Most people who have had kids, or who have been kids since the mid-1970s know about AYSO. This is especially true on the West coast, where the American Youth Soccer Organization started 50 years ago. With over 50,000 teams and 500,000 players today, it’s not hard to find a shot of a smiling kid with a soccer ball and the AYSO logo on their jersey in living rooms across the country.
AYSO wanted their 50th year to be great, so they started 2014 off with a float in the Rose Parade, and are planning the world’s largest pickup game in May. They also have an interactive digital timeline with audio, video, and picture galleries telling the story of AYSO from its founding in Torrance, California in 1964, to footage of their float with a great shout-out from Parade announcer Bob Eubanks, whose own son has been in AYSO since he was four.
I was lucky enough to get to work with the communications team at AYSO as a video and audio editor for some of the first-hand historical accounts they recorded. These fascinating clips were taken by the staff over the course of several years leading up to their golden anniversary, and have interviews with the members of the first nine AYSO teams; footage from the Seattle Sound Wave, house band of the Seattle Sounders playing at a the 2012 National Annual General Meeting; and nearly 50 years worth of beginnings and stories in-between.
When I was in college, I was a curator at our university library. I used to repair and preserve old books and artifacts, and for a time, I wanted to go into curating professionally. Being able to preserve history fascinated me. I still remember holding a war receipt written out in George Washington’s own hand and thinking about the journey of that one small piece of vellum. I got that feeling again when I was working on this project, and it occurred to me that, we as communicators are also curators. Thanks to the Internet, and the ease of recording and storing information, we can preserve and share first-hand accounts and records like these videos. Then we can easily educate our members and our network, not only on our brand, but also on our brand’s investment in the community over the years of its history.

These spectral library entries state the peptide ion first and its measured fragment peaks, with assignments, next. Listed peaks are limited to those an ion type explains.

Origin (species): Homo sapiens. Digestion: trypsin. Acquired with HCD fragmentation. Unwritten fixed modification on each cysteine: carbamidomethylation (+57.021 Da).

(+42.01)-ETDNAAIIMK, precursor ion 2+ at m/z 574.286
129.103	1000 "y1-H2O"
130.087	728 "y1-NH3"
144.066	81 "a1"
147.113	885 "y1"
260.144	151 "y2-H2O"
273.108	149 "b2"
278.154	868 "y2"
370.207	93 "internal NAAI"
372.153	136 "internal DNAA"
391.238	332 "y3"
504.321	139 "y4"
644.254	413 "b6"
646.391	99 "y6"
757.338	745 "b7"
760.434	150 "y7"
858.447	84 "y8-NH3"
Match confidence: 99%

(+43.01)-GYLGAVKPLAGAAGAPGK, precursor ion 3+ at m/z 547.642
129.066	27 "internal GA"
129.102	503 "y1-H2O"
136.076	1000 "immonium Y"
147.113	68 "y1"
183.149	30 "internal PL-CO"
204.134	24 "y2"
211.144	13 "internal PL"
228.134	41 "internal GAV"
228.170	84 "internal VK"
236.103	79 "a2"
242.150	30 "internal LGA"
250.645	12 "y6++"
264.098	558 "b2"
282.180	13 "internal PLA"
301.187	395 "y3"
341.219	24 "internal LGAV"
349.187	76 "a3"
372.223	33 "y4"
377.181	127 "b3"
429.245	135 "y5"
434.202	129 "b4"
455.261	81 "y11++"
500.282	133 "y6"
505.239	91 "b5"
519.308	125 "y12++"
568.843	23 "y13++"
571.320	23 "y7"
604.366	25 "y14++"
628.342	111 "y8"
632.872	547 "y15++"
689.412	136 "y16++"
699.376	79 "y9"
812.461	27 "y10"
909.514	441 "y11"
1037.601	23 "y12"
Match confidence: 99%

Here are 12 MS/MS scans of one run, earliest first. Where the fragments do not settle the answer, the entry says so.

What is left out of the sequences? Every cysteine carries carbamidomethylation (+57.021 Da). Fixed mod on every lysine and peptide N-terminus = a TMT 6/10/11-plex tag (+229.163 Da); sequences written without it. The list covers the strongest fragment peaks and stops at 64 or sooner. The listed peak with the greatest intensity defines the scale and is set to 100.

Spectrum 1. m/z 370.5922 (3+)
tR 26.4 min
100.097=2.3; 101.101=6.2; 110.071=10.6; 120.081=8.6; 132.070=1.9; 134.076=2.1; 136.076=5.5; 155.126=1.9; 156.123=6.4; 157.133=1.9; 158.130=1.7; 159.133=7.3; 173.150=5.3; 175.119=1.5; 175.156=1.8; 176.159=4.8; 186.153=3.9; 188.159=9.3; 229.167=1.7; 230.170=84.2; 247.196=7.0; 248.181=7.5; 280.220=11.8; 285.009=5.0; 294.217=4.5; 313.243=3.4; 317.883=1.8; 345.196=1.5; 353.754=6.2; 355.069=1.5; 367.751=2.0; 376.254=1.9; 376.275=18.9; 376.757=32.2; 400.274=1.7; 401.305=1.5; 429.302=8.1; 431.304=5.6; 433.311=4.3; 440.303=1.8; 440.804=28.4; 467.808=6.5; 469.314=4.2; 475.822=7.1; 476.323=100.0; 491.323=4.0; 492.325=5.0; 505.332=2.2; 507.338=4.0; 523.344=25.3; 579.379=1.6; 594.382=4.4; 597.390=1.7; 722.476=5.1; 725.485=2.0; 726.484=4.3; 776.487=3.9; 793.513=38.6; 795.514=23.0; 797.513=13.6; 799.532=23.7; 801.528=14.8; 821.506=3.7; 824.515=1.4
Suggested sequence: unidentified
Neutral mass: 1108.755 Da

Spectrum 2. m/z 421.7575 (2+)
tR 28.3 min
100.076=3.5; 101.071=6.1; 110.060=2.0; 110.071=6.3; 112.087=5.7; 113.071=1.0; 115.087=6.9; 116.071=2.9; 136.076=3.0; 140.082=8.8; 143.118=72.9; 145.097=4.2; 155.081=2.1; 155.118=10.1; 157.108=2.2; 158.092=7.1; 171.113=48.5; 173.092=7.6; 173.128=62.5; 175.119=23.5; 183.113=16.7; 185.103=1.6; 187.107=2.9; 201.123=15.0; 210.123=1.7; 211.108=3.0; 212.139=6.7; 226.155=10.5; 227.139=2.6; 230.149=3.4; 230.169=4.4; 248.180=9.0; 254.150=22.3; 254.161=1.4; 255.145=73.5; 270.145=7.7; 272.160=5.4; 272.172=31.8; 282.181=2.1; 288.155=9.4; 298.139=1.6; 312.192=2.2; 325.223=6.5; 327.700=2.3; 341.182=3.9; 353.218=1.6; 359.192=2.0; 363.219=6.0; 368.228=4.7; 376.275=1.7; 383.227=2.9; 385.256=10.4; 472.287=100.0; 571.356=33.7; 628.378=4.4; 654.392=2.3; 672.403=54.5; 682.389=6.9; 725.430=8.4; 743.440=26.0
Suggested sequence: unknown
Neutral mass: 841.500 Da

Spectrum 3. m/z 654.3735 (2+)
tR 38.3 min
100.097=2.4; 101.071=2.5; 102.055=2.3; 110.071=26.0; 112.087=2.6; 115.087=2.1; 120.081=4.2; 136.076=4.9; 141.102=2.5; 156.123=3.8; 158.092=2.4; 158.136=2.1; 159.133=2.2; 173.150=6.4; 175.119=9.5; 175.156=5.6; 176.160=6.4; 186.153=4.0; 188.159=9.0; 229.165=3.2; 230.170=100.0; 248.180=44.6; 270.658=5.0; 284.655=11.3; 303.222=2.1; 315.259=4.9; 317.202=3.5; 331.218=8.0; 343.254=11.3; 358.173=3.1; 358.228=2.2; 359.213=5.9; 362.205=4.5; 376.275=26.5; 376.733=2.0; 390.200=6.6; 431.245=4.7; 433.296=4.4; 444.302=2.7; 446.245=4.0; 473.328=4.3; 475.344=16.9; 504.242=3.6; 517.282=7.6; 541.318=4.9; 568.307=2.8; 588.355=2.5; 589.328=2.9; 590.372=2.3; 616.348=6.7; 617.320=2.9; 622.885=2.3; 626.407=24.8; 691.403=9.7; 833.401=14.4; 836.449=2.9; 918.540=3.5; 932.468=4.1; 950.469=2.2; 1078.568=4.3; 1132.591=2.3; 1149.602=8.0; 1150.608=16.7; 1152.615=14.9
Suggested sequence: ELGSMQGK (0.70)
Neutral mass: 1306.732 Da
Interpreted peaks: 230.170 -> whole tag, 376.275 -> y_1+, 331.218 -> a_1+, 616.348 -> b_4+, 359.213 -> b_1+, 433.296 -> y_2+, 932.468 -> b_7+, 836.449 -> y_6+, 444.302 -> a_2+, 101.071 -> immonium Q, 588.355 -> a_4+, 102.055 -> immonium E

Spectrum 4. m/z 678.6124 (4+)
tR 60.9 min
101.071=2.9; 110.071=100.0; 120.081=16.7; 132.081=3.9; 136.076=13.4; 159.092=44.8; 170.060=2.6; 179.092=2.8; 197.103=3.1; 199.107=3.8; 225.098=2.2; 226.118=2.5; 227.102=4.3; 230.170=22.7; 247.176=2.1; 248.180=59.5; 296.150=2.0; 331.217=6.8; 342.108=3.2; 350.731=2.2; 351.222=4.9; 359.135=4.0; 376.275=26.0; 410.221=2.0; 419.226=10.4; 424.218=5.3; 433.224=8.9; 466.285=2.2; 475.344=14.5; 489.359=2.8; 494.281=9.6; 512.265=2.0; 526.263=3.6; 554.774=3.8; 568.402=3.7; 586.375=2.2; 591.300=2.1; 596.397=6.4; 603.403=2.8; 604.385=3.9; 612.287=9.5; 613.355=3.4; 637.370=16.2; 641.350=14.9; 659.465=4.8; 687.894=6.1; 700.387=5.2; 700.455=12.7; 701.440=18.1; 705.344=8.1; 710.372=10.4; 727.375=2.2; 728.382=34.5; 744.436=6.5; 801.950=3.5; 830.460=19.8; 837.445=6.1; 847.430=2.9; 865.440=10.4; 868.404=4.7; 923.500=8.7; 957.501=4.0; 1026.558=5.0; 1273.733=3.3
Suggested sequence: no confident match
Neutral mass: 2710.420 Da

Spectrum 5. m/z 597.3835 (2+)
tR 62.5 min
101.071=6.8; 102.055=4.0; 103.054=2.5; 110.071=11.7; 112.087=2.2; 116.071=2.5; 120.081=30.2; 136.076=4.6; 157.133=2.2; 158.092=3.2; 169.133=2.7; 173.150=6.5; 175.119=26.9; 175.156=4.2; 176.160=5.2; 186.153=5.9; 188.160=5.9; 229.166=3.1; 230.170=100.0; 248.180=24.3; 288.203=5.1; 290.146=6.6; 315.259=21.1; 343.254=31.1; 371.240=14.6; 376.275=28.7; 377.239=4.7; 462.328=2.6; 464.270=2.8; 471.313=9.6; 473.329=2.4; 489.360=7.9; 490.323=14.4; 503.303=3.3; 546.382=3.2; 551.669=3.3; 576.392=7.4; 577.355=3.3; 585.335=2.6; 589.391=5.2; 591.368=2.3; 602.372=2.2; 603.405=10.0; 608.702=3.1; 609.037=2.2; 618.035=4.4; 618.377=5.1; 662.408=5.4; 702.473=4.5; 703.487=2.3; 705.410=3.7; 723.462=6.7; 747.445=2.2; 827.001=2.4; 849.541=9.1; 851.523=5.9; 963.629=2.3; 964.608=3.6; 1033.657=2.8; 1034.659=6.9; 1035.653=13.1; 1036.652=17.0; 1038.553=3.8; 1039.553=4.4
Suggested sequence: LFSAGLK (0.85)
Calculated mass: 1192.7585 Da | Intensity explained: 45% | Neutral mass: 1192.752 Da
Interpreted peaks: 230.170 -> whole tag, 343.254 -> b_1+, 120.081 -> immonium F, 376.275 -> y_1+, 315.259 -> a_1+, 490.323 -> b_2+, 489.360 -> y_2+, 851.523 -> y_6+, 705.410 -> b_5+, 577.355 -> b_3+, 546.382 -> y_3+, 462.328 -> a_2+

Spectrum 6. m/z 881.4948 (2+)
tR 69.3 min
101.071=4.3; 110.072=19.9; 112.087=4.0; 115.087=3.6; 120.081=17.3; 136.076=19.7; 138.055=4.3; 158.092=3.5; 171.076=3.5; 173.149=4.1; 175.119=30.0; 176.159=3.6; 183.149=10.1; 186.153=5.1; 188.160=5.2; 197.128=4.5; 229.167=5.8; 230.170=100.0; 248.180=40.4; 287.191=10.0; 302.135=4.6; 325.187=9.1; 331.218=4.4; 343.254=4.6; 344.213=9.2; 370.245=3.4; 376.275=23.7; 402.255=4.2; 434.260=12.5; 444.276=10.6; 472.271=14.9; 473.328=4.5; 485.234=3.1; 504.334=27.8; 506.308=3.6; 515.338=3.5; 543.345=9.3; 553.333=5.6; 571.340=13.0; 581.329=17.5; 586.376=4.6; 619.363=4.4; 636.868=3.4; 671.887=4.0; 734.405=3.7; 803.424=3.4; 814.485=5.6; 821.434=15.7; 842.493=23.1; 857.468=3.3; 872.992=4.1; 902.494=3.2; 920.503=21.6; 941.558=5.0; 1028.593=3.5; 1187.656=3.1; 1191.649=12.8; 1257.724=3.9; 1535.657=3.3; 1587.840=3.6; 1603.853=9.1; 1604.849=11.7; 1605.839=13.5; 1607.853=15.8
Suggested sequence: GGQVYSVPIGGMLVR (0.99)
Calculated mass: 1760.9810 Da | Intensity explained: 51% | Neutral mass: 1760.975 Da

Working with the AYSO communications team, and learning more about an organization that has become an essential part of many American childhoods was uplifting, edifying, and enjoyable. I look forward to seeing what the next 50 years brings.
Photo courtesy of Katie Brady